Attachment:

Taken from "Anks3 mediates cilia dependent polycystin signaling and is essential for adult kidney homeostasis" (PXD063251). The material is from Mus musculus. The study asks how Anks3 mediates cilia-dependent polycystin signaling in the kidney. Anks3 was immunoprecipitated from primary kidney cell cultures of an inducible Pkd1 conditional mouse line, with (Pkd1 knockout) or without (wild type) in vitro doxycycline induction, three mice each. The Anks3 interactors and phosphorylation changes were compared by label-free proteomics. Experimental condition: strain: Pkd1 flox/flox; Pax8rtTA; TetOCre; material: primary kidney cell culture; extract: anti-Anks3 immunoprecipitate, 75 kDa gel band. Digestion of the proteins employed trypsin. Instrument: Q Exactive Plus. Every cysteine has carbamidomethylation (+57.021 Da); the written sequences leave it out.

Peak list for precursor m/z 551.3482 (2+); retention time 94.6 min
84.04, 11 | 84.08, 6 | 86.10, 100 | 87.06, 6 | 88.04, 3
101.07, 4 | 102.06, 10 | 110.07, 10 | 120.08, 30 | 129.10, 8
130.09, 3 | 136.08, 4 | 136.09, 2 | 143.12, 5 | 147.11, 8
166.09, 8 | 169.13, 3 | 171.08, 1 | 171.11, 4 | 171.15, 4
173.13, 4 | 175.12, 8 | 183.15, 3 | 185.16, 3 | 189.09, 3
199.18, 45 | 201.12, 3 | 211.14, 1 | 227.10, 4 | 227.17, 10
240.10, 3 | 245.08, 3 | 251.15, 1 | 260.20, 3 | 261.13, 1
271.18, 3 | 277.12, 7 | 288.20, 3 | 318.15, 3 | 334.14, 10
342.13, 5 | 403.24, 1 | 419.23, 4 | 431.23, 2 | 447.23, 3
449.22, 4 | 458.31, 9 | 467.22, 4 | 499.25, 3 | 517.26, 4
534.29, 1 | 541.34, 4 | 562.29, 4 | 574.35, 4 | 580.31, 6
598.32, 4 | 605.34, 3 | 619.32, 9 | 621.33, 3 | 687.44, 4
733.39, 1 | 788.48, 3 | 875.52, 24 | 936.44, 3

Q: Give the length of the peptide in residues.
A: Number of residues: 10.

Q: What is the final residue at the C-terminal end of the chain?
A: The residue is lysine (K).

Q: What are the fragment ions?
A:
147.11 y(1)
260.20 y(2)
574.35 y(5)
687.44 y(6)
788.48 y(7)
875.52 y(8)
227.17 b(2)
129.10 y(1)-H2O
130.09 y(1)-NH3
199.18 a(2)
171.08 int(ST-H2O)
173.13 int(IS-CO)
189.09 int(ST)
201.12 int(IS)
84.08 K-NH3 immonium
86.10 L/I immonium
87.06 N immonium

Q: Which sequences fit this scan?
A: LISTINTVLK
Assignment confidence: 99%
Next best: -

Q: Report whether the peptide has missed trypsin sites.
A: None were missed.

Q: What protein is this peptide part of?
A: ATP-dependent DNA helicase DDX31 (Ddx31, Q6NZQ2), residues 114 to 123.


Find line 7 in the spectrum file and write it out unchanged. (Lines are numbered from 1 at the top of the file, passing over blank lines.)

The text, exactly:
173.13, 4 | 175.12, 8 | 183.15, 3 | 185.16, 3 | 189.09, 3